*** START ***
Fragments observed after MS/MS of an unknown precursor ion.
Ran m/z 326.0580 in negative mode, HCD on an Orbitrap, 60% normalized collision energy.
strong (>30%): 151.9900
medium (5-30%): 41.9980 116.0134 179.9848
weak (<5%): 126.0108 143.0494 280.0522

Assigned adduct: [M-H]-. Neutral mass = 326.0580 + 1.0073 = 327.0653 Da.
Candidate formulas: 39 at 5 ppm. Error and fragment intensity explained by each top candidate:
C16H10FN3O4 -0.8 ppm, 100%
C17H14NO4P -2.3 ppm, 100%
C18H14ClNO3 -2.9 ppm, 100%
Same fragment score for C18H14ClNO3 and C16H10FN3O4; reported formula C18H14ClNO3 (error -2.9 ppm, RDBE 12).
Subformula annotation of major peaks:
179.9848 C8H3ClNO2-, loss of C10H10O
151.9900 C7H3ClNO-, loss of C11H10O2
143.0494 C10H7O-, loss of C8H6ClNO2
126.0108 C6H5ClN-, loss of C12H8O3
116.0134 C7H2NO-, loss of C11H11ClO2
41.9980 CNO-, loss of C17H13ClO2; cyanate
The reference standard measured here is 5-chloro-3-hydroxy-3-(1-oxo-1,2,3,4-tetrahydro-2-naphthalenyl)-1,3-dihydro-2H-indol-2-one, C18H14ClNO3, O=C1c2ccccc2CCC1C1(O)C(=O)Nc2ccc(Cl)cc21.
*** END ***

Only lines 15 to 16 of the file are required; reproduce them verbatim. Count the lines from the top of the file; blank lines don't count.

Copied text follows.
143.0494 C10H7O-, loss of C8H6ClNO2
126.0108 C6H5ClN-, loss of C12H8O3